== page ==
-- Carl Cannon, formerly of the Baltimore Sun and now with National Journal: "I want to ask you about something else in your State of the Union. You spoke and got great applause from both sides of the aisle about a new initiative in Africa for AIDS. You mentioned the figure $15 billion over three years. When the AIDS community and some of the activists got into the budget, they said when they saw your budget, they said it was really a little less than that. And these conversations have gone back and forth, and they said, really more like $10 billion in new money. And then somebody told me it was really more like $400 million for the first year. I want to ask you here, in the Rose Garden, will you reiterate that $15 billion figure and make sure, personally, that it's really delivered to Africa?"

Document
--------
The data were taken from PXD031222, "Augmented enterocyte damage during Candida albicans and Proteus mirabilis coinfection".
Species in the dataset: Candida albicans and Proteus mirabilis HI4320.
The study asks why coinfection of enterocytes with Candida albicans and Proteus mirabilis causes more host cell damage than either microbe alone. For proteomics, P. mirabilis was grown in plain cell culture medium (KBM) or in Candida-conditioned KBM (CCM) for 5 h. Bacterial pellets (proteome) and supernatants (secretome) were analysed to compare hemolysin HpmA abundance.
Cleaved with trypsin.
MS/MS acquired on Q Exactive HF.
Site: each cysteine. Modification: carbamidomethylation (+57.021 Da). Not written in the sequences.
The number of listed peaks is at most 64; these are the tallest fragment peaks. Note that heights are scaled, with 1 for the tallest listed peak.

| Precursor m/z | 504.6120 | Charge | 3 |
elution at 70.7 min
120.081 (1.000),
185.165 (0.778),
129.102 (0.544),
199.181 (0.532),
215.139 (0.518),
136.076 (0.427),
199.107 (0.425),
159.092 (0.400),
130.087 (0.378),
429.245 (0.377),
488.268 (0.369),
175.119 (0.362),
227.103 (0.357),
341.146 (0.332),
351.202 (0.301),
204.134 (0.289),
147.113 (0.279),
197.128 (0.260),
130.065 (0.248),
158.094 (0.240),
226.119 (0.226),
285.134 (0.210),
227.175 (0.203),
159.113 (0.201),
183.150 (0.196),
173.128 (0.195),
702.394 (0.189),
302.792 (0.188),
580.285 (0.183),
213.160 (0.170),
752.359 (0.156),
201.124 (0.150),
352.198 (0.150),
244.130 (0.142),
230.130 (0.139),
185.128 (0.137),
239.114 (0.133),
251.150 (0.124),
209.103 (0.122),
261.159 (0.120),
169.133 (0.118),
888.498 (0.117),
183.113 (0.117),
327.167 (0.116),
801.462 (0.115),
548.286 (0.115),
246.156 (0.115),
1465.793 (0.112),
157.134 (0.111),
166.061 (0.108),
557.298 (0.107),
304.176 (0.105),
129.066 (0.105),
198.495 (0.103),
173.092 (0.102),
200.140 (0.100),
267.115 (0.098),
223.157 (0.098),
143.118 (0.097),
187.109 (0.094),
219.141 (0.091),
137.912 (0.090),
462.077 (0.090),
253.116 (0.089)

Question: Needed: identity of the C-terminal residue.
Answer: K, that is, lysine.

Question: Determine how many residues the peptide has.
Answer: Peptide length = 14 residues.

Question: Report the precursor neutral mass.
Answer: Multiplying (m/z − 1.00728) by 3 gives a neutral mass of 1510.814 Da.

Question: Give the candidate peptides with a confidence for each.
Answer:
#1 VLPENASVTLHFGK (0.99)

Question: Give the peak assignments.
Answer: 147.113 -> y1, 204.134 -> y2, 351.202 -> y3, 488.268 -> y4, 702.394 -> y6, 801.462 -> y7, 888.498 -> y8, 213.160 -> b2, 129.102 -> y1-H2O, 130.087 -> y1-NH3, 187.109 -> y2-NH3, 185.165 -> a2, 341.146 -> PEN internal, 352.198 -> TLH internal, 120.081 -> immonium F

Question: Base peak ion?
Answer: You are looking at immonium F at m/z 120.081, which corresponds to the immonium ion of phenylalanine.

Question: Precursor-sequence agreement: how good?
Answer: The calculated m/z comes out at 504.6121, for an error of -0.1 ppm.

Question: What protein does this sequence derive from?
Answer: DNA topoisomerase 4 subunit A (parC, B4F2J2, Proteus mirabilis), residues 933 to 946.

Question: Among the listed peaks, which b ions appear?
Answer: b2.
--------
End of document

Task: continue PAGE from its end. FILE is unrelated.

For a transcript of the press conference: www.whitehouse.gov
The Bush administration's newly released budget projections reveal an anticipated budget deficit of $455 billion for the current fiscal year, up another $151 billion since February. Supporters and critics of the administration are tripping over themselves to blame the deficit on tax cuts, the war, and a slow economy. But the fact is we have mounting deficits because George W. Bush is the most gratuitous big spender to occupy the White House since Jimmy Carter....
The new estimates show that, under Bush, total outlays will have risen $408 billion in just three years to $2.272 trillion: an enormous increase in federal spending of 22 percent....
[N]ational defense is far from being responsible for all of the spending increases. According to the new numbers, defense spending will have risen by about 34 percent since Bush came into office. But, at the same time, non-defense discretionary spending will have skyrocketed by almost 28 percent. Government agencies that Republicans were calling to be abolished less than ten years ago, such as education and labor, have enjoyed jaw-dropping spending increases under Bush of 70 percent and 65 percent respectively.